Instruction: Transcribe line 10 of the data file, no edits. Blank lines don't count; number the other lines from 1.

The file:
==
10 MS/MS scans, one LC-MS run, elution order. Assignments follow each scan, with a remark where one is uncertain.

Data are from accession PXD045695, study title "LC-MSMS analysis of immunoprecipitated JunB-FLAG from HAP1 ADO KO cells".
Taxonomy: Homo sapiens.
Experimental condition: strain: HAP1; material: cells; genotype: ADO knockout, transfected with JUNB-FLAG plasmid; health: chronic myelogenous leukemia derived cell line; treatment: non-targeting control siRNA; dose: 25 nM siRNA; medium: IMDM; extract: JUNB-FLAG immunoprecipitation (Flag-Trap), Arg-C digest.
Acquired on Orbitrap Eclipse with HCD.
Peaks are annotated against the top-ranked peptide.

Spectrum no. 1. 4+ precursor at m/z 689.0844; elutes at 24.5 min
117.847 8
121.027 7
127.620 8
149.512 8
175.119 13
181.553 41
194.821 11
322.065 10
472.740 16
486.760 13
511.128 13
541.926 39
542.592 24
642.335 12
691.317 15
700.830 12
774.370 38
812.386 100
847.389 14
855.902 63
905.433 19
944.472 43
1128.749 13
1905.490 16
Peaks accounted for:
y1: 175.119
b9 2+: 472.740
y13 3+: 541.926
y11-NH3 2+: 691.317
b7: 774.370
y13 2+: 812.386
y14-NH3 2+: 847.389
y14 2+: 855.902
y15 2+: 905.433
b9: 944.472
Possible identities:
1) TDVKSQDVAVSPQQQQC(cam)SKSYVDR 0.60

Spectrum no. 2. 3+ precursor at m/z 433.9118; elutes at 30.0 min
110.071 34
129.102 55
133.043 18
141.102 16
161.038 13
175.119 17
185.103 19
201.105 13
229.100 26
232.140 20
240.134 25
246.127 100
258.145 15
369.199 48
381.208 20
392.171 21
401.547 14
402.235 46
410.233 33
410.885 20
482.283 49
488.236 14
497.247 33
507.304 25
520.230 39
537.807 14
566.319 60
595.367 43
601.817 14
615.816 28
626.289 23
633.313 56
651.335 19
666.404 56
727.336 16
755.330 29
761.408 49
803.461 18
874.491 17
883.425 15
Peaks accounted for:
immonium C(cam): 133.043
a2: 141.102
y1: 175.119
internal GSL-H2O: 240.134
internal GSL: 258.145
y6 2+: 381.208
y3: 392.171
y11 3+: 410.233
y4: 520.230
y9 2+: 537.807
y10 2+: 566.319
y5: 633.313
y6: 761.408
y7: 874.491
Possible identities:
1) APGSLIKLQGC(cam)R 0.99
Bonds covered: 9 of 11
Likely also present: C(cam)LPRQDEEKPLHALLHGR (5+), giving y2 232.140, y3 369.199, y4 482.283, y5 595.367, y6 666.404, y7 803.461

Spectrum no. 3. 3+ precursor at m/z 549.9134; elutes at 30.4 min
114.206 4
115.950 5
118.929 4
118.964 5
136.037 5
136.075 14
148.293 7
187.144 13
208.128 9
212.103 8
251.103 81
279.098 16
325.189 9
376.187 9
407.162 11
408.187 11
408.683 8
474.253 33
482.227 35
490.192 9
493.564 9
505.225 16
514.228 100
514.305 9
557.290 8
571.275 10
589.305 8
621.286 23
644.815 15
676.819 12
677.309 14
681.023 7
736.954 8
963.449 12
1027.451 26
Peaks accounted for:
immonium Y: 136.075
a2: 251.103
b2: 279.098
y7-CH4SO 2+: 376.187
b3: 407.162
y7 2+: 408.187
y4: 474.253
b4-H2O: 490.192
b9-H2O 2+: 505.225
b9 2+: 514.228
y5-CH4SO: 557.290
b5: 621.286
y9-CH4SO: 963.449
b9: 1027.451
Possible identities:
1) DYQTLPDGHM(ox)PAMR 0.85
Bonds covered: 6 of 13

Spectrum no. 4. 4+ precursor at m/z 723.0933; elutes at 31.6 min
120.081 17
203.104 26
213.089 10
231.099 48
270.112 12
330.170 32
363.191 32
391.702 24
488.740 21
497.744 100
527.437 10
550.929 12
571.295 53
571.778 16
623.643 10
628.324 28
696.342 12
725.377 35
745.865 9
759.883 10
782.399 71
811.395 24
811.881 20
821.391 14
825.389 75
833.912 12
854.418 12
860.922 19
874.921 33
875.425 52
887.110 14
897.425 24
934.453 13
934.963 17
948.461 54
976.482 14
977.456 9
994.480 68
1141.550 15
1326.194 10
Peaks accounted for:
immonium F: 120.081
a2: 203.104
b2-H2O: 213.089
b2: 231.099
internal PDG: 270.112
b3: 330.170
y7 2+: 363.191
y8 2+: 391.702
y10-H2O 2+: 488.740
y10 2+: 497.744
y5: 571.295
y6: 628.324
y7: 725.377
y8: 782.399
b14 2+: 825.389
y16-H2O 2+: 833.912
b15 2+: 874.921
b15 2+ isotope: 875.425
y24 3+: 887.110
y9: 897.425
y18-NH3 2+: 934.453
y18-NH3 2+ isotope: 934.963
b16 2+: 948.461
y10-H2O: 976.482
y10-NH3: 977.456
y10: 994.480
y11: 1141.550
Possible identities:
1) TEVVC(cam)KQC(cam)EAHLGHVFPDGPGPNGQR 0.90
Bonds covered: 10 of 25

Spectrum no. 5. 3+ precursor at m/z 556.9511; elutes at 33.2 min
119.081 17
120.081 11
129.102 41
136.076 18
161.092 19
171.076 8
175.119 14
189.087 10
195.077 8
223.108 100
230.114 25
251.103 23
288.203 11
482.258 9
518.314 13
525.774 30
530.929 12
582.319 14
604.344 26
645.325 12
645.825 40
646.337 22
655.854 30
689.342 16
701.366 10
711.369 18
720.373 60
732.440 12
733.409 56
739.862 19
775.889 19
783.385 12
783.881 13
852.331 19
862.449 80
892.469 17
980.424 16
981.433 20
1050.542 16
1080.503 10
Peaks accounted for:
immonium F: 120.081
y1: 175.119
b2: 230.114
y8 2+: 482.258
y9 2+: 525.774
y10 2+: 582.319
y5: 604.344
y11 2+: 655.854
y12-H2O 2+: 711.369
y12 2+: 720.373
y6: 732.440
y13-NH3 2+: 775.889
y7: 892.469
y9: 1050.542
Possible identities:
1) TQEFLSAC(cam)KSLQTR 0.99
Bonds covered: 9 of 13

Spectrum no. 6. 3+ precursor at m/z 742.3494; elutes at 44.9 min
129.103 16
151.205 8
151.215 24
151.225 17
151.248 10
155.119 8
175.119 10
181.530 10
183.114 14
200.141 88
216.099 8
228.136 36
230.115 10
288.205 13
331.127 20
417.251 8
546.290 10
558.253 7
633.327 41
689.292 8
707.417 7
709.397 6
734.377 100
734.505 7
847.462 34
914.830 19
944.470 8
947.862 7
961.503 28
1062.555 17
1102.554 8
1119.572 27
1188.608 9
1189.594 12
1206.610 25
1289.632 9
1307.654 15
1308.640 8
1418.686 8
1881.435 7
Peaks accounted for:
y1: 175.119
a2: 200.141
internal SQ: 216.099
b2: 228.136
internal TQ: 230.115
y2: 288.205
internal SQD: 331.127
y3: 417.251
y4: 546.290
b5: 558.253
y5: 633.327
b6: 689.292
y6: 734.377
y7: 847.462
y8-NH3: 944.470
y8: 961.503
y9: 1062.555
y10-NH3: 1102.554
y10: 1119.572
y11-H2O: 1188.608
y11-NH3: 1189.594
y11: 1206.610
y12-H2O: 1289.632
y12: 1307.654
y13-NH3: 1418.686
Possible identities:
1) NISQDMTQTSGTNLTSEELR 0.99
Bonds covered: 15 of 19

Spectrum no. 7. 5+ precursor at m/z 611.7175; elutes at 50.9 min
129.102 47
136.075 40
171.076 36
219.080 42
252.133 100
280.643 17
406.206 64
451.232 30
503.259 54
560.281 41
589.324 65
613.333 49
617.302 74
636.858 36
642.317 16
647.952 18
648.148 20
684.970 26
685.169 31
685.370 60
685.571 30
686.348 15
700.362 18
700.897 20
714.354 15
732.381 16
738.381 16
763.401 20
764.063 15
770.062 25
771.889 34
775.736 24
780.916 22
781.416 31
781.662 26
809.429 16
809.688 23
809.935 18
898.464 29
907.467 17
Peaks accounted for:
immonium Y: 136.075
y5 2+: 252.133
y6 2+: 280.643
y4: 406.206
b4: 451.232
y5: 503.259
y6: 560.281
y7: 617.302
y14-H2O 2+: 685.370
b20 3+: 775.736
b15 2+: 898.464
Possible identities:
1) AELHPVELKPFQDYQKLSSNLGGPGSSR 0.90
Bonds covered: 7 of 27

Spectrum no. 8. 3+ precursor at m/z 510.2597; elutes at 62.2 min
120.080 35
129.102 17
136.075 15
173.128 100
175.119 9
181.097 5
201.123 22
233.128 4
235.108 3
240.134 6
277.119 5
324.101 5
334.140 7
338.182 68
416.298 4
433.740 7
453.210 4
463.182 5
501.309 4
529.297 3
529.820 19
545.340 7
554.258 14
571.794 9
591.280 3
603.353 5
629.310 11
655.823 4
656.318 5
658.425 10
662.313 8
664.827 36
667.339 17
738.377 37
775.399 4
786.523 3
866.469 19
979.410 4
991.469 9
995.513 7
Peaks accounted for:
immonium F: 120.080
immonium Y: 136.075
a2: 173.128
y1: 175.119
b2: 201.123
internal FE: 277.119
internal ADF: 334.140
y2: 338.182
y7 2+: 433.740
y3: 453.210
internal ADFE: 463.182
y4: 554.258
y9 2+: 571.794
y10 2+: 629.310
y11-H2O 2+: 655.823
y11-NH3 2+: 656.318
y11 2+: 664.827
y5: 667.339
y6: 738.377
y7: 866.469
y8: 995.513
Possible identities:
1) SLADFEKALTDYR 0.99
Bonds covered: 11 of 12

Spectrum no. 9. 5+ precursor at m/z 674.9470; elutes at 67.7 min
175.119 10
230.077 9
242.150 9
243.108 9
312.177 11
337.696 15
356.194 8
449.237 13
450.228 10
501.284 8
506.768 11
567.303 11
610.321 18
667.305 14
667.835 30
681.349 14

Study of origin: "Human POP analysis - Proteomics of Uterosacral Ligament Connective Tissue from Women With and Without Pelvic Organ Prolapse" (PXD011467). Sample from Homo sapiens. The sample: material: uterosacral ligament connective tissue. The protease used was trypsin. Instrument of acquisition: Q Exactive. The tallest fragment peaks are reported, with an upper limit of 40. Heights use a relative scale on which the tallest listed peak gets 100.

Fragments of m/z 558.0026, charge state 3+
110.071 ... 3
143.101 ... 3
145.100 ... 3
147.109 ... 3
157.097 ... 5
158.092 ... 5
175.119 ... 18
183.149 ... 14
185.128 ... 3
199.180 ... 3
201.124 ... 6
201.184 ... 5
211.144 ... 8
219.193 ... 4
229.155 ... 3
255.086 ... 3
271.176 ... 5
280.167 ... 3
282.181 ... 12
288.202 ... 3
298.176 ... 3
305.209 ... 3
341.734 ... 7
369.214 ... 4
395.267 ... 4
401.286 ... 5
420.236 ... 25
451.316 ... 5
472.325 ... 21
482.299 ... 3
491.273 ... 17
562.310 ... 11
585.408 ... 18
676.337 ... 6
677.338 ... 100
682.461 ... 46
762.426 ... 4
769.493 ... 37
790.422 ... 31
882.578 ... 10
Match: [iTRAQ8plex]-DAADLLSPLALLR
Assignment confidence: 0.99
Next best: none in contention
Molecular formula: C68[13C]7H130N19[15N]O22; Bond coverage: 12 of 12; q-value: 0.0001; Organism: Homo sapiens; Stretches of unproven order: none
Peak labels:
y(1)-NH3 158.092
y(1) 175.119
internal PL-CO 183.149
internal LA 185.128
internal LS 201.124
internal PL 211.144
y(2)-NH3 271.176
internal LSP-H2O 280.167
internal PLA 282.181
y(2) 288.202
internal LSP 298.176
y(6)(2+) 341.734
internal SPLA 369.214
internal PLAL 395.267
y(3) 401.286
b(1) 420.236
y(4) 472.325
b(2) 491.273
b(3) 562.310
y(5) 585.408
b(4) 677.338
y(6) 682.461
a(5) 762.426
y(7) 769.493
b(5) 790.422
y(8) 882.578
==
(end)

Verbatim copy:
127.620 8